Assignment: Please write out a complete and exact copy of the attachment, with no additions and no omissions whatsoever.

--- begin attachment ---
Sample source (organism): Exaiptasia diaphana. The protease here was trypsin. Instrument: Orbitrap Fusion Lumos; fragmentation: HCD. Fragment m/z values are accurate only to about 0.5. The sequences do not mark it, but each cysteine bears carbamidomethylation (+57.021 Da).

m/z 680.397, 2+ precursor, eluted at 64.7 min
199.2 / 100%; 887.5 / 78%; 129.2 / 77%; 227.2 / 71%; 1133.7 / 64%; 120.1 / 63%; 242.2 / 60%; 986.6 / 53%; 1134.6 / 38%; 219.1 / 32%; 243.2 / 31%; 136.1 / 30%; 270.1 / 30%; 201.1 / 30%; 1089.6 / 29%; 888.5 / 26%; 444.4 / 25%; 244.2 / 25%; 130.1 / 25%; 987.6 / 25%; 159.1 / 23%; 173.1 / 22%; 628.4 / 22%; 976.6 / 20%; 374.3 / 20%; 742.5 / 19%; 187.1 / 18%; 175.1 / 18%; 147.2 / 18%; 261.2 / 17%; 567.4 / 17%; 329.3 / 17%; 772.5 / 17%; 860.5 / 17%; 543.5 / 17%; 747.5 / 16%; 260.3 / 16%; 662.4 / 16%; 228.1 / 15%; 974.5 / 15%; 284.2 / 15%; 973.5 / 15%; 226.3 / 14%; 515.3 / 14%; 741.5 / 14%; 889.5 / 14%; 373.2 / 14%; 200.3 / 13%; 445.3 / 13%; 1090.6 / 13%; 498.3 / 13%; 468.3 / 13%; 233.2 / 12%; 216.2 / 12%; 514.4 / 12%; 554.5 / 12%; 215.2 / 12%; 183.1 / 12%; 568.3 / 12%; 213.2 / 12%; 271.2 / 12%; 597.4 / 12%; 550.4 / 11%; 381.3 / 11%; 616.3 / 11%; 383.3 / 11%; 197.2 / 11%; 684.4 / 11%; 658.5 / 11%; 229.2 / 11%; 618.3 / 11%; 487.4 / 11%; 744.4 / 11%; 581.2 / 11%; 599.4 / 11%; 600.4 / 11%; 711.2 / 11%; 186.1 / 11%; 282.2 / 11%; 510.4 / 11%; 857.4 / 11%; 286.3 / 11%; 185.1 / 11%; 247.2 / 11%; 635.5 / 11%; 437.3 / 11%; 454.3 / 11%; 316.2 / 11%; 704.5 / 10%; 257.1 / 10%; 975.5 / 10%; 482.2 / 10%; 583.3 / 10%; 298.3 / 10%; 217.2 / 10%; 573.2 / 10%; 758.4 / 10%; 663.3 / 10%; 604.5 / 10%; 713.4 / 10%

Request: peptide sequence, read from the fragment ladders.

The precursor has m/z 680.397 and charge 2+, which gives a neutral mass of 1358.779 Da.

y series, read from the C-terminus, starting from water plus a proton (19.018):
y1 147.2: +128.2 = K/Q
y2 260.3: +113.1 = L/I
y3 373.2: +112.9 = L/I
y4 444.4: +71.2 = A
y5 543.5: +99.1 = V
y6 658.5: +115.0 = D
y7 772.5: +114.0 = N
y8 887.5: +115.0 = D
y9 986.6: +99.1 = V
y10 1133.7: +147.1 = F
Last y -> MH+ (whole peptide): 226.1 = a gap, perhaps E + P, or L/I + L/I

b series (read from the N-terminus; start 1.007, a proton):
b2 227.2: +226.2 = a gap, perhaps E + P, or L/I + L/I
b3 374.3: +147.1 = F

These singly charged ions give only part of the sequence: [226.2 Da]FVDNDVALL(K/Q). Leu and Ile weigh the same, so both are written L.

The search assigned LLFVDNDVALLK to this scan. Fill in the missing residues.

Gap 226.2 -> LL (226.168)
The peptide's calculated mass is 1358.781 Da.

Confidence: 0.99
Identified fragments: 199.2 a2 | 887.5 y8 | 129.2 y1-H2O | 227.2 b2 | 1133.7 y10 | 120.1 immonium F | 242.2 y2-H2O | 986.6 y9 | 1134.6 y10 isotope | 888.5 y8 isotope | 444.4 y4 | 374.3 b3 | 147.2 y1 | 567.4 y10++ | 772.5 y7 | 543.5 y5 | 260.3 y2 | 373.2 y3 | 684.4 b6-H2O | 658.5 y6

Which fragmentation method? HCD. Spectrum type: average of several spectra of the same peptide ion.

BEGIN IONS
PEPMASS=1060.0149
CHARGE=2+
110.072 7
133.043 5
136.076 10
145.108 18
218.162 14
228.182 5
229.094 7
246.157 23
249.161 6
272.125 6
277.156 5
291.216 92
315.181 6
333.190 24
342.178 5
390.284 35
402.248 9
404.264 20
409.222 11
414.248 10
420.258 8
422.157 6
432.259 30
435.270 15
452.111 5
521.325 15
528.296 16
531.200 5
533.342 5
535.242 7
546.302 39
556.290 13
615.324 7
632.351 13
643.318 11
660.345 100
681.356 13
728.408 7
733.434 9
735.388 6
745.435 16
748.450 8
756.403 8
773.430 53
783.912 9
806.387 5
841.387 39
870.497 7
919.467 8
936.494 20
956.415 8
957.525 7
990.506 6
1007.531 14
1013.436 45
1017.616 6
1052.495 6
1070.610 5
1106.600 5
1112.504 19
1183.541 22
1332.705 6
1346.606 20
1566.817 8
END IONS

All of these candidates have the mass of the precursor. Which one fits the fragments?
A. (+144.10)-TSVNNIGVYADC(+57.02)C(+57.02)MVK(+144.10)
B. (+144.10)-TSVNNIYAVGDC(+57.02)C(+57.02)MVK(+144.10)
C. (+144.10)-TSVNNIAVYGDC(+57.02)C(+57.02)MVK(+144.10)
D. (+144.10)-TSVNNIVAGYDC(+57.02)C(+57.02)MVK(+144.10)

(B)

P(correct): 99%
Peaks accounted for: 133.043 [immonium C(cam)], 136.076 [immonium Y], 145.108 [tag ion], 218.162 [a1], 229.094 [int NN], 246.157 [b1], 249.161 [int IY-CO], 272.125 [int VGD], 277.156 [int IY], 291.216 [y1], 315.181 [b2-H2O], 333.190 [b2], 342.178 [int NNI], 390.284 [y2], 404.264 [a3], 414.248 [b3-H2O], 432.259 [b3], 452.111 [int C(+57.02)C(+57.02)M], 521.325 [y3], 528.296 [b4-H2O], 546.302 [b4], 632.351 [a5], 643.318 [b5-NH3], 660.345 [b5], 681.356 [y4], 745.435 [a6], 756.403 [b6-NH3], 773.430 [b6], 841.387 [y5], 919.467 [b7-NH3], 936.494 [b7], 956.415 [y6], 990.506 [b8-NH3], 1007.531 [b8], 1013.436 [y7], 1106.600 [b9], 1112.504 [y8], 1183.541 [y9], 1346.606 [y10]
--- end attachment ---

Sample source (organism): Exaiptasia diaphana. The protease here was trypsin. Instrument: Orbitrap Fusion Lumos; fragmentation: HCD. Fragment m/z values are accurate only to about 0.5. The sequences do not mark it, but each cysteine bears carbamidomethylation (+57.021 Da).

m/z 680.397, 2+ precursor, eluted at 64.7 min
199.2 / 100%; 887.5 / 78%; 129.2 / 77%; 227.2 / 71%; 1133.7 / 64%; 120.1 / 63%; 242.2 / 60%; 986.6 / 53%; 1134.6 / 38%; 219.1 / 32%; 243.2 / 31%; 136.1 / 30%; 270.1 / 30%; 201.1 / 30%; 1089.6 / 29%; 888.5 / 26%; 444.4 / 25%; 244.2 / 25%; 130.1 / 25%; 987.6 / 25%; 159.1 / 23%; 173.1 / 22%; 628.4 / 22%; 976.6 / 20%; 374.3 / 20%; 742.5 / 19%; 187.1 / 18%; 175.1 / 18%; 147.2 / 18%; 261.2 / 17%; 567.4 / 17%; 329.3 / 17%; 772.5 / 17%; 860.5 / 17%; 543.5 / 17%; 747.5 / 16%; 260.3 / 16%; 662.4 / 16%; 228.1 / 15%; 974.5 / 15%; 284.2 / 15%; 973.5 / 15%; 226.3 / 14%; 515.3 / 14%; 741.5 / 14%; 889.5 / 14%; 373.2 / 14%; 200.3 / 13%; 445.3 / 13%; 1090.6 / 13%; 498.3 / 13%; 468.3 / 13%; 233.2 / 12%; 216.2 / 12%; 514.4 / 12%; 554.5 / 12%; 215.2 / 12%; 183.1 / 12%; 568.3 / 12%; 213.2 / 12%; 271.2 / 12%; 597.4 / 12%; 550.4 / 11%; 381.3 / 11%; 616.3 / 11%; 383.3 / 11%; 197.2 / 11%; 684.4 / 11%; 658.5 / 11%; 229.2 / 11%; 618.3 / 11%; 487.4 / 11%; 744.4 / 11%; 581.2 / 11%; 599.4 / 11%; 600.4 / 11%; 711.2 / 11%; 186.1 / 11%; 282.2 / 11%; 510.4 / 11%; 857.4 / 11%; 286.3 / 11%; 185.1 / 11%; 247.2 / 11%; 635.5 / 11%; 437.3 / 11%; 454.3 / 11%; 316.2 / 11%; 704.5 / 10%; 257.1 / 10%; 975.5 / 10%; 482.2 / 10%; 583.3 / 10%; 298.3 / 10%; 217.2 / 10%; 573.2 / 10%; 758.4 / 10%; 663.3 / 10%; 604.5 / 10%; 713.4 / 10%

Request: peptide sequence, read from the fragment ladders.

The precursor has m/z 680.397 and charge 2+, which gives a neutral mass of 1358.779 Da.

y series, read from the C-terminus, starting from water plus a proton (19.018):
y1 147.2: +128.2 = K/Q
y2 260.3: +113.1 = L/I
y3 373.2: +112.9 = L/I
y4 444.4: +71.2 = A
y5 543.5: +99.1 = V
y6 658.5: +115.0 = D
y7 772.5: +114.0 = N
y8 887.5: +115.0 = D
y9 986.6: +99.1 = V
y10 1133.7: +147.1 = F
Last y -> MH+ (whole peptide): 226.1 = a gap, perhaps E + P, or L/I + L/I

b series (read from the N-terminus; start 1.007, a proton):
b2 227.2: +226.2 = a gap, perhaps E + P, or L/I + L/I
b3 374.3: +147.1 = F

These singly charged ions give only part of the sequence: [226.2 Da]FVDNDVALL(K/Q). Leu and Ile weigh the same, so both are written L.

The search assigned LLFVDNDVALLK to this scan. Fill in the missing residues.

Gap 226.2 -> LL (226.168)
The peptide's calculated mass is 1358.781 Da.

Confidence: 0.99
Identified fragments: 199.2 a2 | 887.5 y8 | 129.2 y1-H2O | 227.2 b2 | 1133.7 y10 | 120.1 immonium F | 242.2 y2-H2O | 986.6 y9 | 1134.6 y10 isotope | 888.5 y8 isotope | 444.4 y4 | 374.3 b3 | 147.2 y1 | 567.4 y10++ | 772.5 y7 | 543.5 y5 | 260.3 y2 | 373.2 y3 | 684.4 b6-H2O | 658.5 y6

Which fragmentation method? HCD. Spectrum type: average of several spectra of the same peptide ion.

BEGIN IONS
PEPMASS=1060.0149
CHARGE=2+
110.072 7
133.043 5
136.076 10
145.108 18
218.162 14
228.182 5
229.094 7
246.157 23
249.161 6
272.125 6
277.156 5
291.216 92
315.181 6
333.190 24
342.178 5
390.284 35
402.248 9
404.264 20
409.222 11
414.248 10
420.258 8
422.157 6
432.259 30
435.270 15
452.111 5
521.325 15
528.296 16
531.200 5
533.342 5
535.242 7
546.302 39
556.290 13
615.324 7
632.351 13
643.318 11
660.345 100
681.356 13
728.408 7
733.434 9
735.388 6
745.435 16
748.450 8
756.403 8
773.430 53
783.912 9
806.387 5
841.387 39
870.497 7
919.467 8
936.494 20
956.415 8
957.525 7
990.506 6
1007.531 14
1013.436 45
1017.616 6
1052.495 6
1070.610 5
1106.600 5
1112.504 19
1183.541 22
1332.705 6
1346.606 20
1566.817 8
END IONS

All of these candidates have the mass of the precursor. Which one fits the fragments?
A. (+144.10)-TSVNNIGVYADC(+57.02)C(+57.02)MVK(+144.10)
B. (+144.10)-TSVNNIYAVGDC(+57.02)C(+57.02)MVK(+144.10)
C. (+144.10)-TSVNNIAVYGDC(+57.02)C(+57.02)MVK(+144.10)
D. (+144.10)-TSVNNIVAGYDC(+57.02)C(+57.02)MVK(+144.10)

(B)

P(correct): 99%
Peaks accounted for: 133.043 [immonium C(cam)], 136.076 [immonium Y], 145.108 [tag ion], 218.162 [a1], 229.094 [int NN], 246.157 [b1], 249.161 [int IY-CO], 272.125 [int VGD], 277.156 [int IY], 291.216 [y1], 315.181 [b2-H2O], 333.190 [b2], 342.178 [int NNI], 390.284 [y2], 404.264 [a3], 414.248 [b3-H2O], 432.259 [b3], 452.111 [int C(+57.02)C(+57.02)M], 521.325 [y3], 528.296 [b4-H2O], 546.302 [b4], 632.351 [a5], 643.318 [b5-NH3], 660.345 [b5], 681.356 [y4], 745.435 [a6], 756.403 [b6-NH3], 773.430 [b6], 841.387 [y5], 919.467 [b7-NH3], 936.494 [b7], 956.415 [y6], 990.506 [b8-NH3], 1007.531 [b8], 1013.436 [y7], 1106.600 [b9], 1112.504 [y8], 1183.541 [y9], 1346.606 [y10]